This proves the connectivity, not the functionality. We have had disk I/O issues in the past that left server processes in memory (and handling connections) but dyfunctional in any real sense. If your test target has an established protocol you can make the test far more reliable by printing a line to the socket and checking for the expected response.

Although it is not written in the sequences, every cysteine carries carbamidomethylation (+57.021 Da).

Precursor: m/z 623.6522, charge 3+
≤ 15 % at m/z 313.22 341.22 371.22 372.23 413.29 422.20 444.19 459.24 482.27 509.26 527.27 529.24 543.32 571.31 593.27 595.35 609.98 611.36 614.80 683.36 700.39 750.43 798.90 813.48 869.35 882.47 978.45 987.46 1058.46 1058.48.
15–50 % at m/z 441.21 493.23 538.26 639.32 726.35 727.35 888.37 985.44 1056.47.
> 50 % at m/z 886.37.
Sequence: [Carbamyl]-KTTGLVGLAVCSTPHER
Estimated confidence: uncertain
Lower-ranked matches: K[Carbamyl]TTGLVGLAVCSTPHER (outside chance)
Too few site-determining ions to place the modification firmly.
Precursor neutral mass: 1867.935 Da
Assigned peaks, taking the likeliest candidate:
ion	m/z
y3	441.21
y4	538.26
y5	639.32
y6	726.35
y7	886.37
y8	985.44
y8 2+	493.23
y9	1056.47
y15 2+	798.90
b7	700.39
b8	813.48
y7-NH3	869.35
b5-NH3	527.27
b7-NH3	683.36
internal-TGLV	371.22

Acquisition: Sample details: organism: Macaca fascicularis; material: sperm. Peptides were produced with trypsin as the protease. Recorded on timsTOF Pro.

sub test_port_detailed { my ( $server, $port, $timeout, $verbose ) = @_; # testing on port 25 requires sending (your) valid maildomain my $MAILDOMAIN = ''; return "ERR - No server supplied" unless $server; return "ERR - No port supplied" unless $port; $timeout ||= 10; print "Detail testing $server:$port\n" if $verbose; my $sock = IO::Socket::INET->new( PeerAddr => $server, PeerPort => $port, Proto => 'tcp', Timeout => $timeout, ReuseAddr=> 1, ReusePort=> 1, ); unless ( $sock ) { undef $sock; return "ERR - Could not connect socket on port $port"; } my $errors = ''; # OK so we have a socket but can we use it as expected # depending on the protocol we apply different tests.... if ( $port == 21 ) { my $server = <$sock>; if ( $server ) { print $sock "USER anonymous\015\012"; $server = <$sock>; $errors .= "No USER response from FTP server\n" unless $se +rver; print $sock "QUIT\015\012"; } else { $errors .= "No handshake sent from FTP server\n"; } } elsif ( $port == 25 ) { my $server = <$sock>; if ( $server ) { print $sock "HELO $MAILDOMAIN\015\012"; $server = <$sock>; $errors .= "No HELO response from SMTP server\n" unless $s +erver and $server =~ m/^250/; print $sock "QUIT\015\012"; } else { $errors .= "No handshake sent from SMTP server\n" } } elsif ( $port == 80 ) { print $sock "GET / HTTP/1.0\015\012\015\012"; my $server = <$sock>; $errors .= "Unexpected response from HTTP server\n" unless $se +rver and $server =~ m/^HTTP/; } elsif ( $port == 110 ) { my $server = <$sock>; if ( $server ) { $errors .= "No OK sent by POP3 server\n" unless $server =~ + m/OK/i; print $sock "USER nobody\015\012"; $server = <$sock>; print $sock "PASS wrong_password\015\012"; $server = <$sock>; $errors .= "Failed to get expected ERR response\n" unless +$server and $server =~ m/ERR/i; print $sock "QUIT\015\012"; } else { $errors .= "No handshake sent from POP3 server\n"; } } elsif ( $port == 3128 ) { print $sock "GET http://$server/ HTTP/1.0\015\012\015\012"; my $server = <$sock>; $errors .= "Unexpected response from SQUID PROXY server\n" unl +ess $server and $server =~ m/^HTTP/i; } else { # we don't have a detail test but do have a socket so this is +a NOP } $sock->close(); return $errors ? "ERR - $errors" : 'OK'; }